Links of the day

Mainstream Media Finally Cops To Dependence on Blogs* – Silicon Alley Insider

Microsoft’s Potential Yahoo Buy Could Lose Alibaba | WebProNews

Fire Eagle, the early days – nice overview by Tom Coates, can’t wait to see what the eco-system looks like by the time there is a developer meet-up in London later on this year

Featured Mac Download: Completely Uninstall Programs with AppCleaner – I need this to clean up my MacBook Pro

Social media monitoring changes – Drew has posted on how he is noticing increasing similarities in the results returned by different social web search services. This homogenity will eventually lead to Google becoming more dominant

Navy SEALs: Mental Strength And Courage – Men’s Health – lessons learned muscle memory through repetition, taking a deep breath and problem solving

(o)|| Tresor – the classic Berlin techno record label and club

Sponsors of Olympic torch caught in Tibet protests – International Herald Tribune – interesting reputation challenges for the sponsors

I, Cringely . The Pulpit . Amish Paradise | PBS

Oprah Time: Microtrends:The Small Forces Behind Tomorrow’s Big Changes by Mark Penn and E. Kinney Zalesne

Microtrends is one of them must-read books if you want to recognise where your peers get some of their slideware and buzzwords from. Author Mark Penn has a rich pedigree with this, having been the political wonk who was partly responsible for popularising the ‘soccer mom‘ phrase during the late 1990s; this was to US politics what ‘white van man‘ was in the UK in terms of zeitgeist.

So with a bit of reluctance I gave it a read. I was not looking forward to reading what I assumed would be a book that tries to do for market research what Stephen Levitt’s Freakonomics did for the dismal science and obsesses about US demographics, I mean part of my job is explaining to my colleagues eight time zones away in Portland and Seattle how different and diverse Europe is, rather than a homogenous mass like the congealed contents of a used fondue set.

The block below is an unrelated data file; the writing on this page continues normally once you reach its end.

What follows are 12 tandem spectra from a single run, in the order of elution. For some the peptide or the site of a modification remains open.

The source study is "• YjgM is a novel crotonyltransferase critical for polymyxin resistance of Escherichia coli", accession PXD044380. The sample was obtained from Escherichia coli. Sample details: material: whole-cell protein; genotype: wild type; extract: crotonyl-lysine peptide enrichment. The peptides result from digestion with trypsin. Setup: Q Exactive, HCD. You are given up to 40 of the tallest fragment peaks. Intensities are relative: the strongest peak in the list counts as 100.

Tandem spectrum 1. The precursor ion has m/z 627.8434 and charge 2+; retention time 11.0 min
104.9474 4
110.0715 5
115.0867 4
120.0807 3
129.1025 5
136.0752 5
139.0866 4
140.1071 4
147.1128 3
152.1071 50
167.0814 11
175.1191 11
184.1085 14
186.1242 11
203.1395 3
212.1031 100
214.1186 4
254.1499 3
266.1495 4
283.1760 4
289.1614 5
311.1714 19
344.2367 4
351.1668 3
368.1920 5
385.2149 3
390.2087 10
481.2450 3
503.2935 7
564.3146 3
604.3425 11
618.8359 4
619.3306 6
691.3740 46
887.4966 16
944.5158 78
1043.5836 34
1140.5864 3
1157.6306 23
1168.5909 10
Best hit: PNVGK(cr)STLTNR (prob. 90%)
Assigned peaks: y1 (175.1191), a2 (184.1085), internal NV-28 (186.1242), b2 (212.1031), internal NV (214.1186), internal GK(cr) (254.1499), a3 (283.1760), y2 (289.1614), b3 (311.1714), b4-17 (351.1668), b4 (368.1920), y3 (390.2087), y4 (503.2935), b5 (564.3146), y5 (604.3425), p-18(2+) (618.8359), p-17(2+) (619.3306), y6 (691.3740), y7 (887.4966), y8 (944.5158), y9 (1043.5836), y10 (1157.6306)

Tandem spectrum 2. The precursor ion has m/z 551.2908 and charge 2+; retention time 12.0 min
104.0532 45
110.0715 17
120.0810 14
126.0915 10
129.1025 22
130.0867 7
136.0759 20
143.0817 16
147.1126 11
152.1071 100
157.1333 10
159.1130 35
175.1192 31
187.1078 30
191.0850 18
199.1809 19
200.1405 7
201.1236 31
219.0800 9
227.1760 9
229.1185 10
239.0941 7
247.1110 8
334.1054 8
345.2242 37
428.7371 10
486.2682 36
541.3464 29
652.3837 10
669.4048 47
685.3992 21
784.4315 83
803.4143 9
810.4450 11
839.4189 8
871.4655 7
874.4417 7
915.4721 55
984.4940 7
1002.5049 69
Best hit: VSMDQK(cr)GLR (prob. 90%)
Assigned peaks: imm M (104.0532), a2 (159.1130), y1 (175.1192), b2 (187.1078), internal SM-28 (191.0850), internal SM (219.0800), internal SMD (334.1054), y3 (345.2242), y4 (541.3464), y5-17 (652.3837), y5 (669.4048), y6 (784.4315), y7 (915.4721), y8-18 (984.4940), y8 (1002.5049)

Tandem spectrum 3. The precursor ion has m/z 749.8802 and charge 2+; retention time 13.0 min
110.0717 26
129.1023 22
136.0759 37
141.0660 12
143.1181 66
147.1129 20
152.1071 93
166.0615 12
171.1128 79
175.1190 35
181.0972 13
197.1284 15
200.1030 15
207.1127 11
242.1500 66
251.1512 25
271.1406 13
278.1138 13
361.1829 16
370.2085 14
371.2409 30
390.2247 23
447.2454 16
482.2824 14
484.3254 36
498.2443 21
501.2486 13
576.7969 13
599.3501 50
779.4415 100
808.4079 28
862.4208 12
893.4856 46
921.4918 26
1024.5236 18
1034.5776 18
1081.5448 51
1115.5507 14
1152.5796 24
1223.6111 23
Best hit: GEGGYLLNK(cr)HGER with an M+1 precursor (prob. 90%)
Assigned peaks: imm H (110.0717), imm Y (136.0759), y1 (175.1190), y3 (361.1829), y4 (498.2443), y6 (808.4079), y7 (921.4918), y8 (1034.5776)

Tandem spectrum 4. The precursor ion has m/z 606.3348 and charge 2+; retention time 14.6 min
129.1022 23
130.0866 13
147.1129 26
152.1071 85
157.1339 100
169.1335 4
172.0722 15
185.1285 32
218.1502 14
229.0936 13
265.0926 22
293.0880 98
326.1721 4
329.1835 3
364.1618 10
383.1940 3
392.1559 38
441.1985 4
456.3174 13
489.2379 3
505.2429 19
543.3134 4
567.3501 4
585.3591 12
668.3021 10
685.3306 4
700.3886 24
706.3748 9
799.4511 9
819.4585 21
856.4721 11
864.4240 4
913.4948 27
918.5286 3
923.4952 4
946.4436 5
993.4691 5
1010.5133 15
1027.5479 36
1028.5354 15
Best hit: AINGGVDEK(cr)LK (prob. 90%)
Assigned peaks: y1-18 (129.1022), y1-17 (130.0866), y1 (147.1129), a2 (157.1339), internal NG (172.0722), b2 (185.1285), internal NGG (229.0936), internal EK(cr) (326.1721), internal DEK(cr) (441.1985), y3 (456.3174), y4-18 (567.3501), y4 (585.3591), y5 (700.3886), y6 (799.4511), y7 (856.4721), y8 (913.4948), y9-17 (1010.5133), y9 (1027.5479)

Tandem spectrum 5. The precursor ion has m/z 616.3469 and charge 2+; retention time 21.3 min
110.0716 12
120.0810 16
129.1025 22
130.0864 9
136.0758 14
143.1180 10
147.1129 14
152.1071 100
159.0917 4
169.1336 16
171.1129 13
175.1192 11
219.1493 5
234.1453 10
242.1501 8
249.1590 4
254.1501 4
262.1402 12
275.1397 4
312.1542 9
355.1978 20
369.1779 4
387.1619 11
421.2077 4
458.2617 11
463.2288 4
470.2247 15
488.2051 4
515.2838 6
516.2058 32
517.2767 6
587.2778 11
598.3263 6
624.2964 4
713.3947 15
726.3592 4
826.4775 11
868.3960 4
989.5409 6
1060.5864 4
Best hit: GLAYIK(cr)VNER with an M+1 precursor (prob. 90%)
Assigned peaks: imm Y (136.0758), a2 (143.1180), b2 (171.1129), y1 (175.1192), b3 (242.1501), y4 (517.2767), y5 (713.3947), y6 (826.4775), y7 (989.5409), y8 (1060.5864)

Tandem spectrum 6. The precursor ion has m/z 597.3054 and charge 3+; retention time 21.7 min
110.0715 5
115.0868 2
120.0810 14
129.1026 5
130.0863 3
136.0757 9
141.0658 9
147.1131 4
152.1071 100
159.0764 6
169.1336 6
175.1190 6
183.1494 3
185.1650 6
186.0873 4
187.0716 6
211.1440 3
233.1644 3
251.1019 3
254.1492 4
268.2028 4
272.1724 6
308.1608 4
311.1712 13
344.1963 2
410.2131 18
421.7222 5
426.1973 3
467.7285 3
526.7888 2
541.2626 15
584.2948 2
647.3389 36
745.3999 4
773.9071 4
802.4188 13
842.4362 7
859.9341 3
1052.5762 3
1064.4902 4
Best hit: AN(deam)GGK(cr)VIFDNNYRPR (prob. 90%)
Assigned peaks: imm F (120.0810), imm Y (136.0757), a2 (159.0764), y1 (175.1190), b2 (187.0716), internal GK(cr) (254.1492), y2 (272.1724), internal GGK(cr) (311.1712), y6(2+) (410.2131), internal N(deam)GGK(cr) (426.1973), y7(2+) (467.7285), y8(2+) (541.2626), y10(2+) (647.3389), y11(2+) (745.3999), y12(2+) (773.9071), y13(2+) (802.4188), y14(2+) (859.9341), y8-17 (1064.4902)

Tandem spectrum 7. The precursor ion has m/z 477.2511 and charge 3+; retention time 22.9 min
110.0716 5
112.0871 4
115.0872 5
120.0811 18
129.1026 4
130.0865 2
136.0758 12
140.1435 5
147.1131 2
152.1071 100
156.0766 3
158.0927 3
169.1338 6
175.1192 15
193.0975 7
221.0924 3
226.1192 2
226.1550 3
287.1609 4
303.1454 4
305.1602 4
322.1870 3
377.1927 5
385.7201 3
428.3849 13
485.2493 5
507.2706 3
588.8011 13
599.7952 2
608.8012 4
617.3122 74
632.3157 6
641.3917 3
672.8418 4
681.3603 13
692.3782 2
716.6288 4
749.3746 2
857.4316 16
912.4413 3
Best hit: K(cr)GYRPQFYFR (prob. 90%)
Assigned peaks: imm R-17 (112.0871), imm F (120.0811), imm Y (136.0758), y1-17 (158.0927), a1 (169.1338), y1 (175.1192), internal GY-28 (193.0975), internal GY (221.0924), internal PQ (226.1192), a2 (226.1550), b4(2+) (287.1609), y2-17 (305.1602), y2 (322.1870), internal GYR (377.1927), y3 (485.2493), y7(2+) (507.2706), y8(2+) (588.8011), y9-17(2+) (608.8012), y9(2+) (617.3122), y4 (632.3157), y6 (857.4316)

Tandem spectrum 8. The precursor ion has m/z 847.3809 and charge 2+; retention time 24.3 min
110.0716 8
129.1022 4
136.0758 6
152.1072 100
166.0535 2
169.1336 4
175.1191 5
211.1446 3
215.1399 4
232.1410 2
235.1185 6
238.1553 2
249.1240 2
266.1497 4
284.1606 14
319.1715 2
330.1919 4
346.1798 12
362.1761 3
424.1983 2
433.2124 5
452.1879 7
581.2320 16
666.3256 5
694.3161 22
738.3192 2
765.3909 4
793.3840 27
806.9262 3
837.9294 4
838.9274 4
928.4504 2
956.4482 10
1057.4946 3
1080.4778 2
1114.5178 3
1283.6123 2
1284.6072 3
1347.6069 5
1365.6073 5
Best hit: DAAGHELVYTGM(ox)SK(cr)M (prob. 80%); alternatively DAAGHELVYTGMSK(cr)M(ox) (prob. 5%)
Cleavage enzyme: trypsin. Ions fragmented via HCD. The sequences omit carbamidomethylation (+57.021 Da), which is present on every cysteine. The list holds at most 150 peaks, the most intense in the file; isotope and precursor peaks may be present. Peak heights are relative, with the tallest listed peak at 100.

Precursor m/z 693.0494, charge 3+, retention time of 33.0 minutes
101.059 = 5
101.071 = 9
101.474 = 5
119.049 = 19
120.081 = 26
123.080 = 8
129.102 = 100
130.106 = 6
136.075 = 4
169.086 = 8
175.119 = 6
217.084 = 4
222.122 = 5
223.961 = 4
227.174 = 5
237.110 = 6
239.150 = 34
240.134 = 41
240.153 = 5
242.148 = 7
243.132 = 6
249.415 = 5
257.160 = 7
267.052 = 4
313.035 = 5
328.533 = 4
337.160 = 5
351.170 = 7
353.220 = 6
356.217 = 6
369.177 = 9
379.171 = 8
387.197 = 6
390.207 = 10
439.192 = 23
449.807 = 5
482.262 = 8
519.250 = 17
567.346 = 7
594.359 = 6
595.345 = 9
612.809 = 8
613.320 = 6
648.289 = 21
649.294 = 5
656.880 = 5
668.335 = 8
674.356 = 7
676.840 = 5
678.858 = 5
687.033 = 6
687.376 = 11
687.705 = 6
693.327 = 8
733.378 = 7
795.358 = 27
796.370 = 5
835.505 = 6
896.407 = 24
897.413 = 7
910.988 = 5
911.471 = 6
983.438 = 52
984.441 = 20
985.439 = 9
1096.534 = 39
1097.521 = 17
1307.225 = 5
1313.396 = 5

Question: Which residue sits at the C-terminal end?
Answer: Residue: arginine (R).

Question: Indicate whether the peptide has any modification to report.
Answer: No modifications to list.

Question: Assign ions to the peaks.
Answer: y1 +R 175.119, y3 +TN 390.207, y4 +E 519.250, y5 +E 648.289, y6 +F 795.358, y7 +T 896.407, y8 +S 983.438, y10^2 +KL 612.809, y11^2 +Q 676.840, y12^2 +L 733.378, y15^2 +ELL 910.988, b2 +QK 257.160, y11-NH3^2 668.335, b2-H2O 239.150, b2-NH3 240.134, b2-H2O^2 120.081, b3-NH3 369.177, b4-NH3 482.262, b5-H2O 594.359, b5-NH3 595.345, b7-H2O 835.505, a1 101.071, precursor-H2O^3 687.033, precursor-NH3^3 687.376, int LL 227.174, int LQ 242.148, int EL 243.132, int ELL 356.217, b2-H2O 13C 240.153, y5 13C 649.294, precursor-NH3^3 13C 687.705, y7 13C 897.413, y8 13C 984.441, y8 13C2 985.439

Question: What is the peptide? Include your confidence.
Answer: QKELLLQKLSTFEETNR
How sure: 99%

Penn to his credit make at least some of his observed groups relevant to an international audience by discussing implications for international audiences.

The value of Penn’s book however is not in the segments it digs up, but in the way that it allows the reader (even for a short while) to see the world through different peoples eyes.  Having learned the lesson the hard way at Yahoo!, I try to see beyond my own early adopter web 2.0 otaku nerd world view and think about the man in the street. Penn’s book is a useful device to do this.

Would I use it as a way to find niches to target in client campaigns? Probably not, as soon as the niches were committed to paper they were probably running out of date as the zeitgeist is a fickle and illusive beast.  If you want to read a copy, grab it whilst its hot or not at all.

Links of the day

Yahoo! Messenger finally lets Mac users make voice calls

Welcome to MClips – Microsoft Italy blogging platform

Marketing, Rowden: Asia leads the way | Market-interactive.com – Asia leads the way in mobile internet adoption and online marketing techniques according to Saatchi & Saatchi’s head of APAC

Marketing, LV is most desired luxury brand in HK and SG, ASIA PACIFIC, Marketing, Retail, Research findings, | Market-interactive.com – not that you would guess it at all by walking around Hong Kong’s main shopping areas ;-)

Marketing, The many faces of Japanese women | Market-interactive.com – Interesting article about Japanese demographics

Privacy Isn’t Phorm’s Biggest Problem – interesting article on Phorms business model and the privacy debate

Britain to overhaul video game ratings system

Vicarious Experiences